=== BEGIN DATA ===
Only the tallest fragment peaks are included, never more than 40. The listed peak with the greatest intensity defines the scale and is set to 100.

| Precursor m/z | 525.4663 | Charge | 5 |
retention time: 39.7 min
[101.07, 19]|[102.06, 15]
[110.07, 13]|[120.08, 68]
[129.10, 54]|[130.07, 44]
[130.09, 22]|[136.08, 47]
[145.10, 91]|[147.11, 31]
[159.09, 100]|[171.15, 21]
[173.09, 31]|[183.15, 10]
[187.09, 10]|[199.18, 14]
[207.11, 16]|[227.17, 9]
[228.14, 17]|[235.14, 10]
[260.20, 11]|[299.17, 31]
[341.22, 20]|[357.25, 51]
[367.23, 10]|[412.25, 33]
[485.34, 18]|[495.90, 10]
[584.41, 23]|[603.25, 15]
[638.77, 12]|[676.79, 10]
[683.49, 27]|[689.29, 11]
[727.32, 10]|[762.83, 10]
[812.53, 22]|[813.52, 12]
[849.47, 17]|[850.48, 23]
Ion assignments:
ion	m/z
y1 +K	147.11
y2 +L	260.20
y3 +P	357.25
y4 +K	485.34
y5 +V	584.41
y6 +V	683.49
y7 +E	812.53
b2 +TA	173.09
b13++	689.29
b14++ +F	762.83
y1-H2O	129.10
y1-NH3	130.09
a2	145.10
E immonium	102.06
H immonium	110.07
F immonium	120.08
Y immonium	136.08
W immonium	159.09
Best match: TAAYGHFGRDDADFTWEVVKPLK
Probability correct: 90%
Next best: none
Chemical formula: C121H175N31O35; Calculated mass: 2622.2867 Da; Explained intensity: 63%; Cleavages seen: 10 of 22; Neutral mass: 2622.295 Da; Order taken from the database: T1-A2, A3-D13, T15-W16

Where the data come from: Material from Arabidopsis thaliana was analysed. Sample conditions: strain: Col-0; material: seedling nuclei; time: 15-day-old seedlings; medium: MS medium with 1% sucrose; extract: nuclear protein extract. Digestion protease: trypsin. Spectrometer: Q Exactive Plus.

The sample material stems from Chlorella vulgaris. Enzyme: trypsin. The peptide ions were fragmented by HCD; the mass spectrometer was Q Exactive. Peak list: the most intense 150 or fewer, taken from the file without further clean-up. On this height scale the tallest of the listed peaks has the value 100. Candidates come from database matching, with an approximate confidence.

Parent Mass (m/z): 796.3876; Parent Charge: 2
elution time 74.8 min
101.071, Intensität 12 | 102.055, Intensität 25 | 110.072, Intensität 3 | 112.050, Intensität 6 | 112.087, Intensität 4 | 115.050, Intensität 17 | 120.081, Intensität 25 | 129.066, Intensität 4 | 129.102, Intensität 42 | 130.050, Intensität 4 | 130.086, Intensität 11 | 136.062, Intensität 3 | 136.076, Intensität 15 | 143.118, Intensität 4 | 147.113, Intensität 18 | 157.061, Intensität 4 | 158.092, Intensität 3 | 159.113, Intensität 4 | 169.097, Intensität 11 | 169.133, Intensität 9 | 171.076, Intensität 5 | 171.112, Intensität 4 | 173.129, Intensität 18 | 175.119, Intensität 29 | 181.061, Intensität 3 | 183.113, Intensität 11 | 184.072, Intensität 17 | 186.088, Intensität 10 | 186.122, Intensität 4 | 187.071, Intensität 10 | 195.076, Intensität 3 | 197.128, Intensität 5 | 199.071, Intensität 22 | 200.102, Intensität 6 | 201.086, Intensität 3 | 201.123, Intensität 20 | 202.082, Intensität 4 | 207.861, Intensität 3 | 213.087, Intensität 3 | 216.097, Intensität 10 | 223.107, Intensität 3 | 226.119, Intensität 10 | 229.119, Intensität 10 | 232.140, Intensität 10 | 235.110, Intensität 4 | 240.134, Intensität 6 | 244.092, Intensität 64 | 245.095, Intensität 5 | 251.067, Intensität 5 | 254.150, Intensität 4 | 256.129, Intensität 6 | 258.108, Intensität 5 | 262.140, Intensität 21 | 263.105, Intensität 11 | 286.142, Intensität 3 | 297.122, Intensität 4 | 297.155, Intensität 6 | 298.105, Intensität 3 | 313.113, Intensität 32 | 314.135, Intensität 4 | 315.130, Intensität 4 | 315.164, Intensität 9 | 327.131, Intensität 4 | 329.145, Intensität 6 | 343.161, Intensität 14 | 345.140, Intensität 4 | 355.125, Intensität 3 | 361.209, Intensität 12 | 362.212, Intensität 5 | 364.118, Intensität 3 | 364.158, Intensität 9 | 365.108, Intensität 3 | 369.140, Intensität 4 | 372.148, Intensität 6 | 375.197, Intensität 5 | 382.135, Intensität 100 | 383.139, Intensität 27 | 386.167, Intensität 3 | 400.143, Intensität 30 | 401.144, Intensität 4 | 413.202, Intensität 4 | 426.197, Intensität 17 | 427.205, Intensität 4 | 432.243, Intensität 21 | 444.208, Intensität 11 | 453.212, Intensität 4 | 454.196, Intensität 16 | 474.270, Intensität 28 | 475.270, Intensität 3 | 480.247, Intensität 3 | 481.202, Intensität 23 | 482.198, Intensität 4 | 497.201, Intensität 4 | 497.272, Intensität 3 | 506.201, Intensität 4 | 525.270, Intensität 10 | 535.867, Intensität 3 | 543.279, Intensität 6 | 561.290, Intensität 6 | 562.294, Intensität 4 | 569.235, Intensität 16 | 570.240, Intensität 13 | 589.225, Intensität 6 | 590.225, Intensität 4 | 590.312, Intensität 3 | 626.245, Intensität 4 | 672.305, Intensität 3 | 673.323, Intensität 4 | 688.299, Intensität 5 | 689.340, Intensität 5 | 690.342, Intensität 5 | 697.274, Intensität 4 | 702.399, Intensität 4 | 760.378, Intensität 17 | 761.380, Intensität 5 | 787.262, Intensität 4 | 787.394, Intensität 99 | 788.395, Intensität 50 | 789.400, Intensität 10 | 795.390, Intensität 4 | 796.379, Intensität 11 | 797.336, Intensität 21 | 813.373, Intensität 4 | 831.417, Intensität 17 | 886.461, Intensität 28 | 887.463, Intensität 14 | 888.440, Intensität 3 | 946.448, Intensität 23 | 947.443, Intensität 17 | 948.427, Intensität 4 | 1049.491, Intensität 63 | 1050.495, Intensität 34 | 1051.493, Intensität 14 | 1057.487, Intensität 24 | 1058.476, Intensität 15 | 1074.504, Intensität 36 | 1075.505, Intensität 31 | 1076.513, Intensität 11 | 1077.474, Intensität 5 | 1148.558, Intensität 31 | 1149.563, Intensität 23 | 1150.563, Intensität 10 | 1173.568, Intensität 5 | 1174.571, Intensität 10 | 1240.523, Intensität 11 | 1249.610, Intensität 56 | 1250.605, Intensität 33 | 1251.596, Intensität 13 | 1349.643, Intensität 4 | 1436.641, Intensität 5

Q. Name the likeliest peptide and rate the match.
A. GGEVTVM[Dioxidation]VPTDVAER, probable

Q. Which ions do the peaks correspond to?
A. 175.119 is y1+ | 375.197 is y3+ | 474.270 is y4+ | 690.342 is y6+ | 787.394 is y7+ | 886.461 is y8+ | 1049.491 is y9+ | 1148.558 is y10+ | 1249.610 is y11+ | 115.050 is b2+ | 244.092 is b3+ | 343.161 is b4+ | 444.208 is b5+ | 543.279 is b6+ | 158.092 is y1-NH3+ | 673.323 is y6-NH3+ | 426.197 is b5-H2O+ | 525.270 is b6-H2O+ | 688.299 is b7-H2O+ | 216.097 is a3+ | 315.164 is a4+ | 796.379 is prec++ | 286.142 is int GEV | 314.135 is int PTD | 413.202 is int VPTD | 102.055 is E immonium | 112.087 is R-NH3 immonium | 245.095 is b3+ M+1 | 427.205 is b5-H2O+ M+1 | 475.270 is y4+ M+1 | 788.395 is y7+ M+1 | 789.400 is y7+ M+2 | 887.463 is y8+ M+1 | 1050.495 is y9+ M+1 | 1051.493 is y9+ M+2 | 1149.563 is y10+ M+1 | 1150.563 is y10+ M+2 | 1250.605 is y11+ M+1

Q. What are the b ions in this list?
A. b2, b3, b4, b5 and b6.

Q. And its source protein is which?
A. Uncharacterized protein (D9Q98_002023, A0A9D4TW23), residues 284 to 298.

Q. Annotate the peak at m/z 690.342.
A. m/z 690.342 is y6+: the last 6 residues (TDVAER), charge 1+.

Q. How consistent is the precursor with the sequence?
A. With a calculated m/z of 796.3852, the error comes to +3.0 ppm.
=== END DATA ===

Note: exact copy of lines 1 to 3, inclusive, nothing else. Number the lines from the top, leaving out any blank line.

Only the tallest fragment peaks are included, never more than 40. The listed peak with the greatest intensity defines the scale and is set to 100.

| Precursor m/z | 525.4663 | Charge | 5 |
retention time: 39.7 min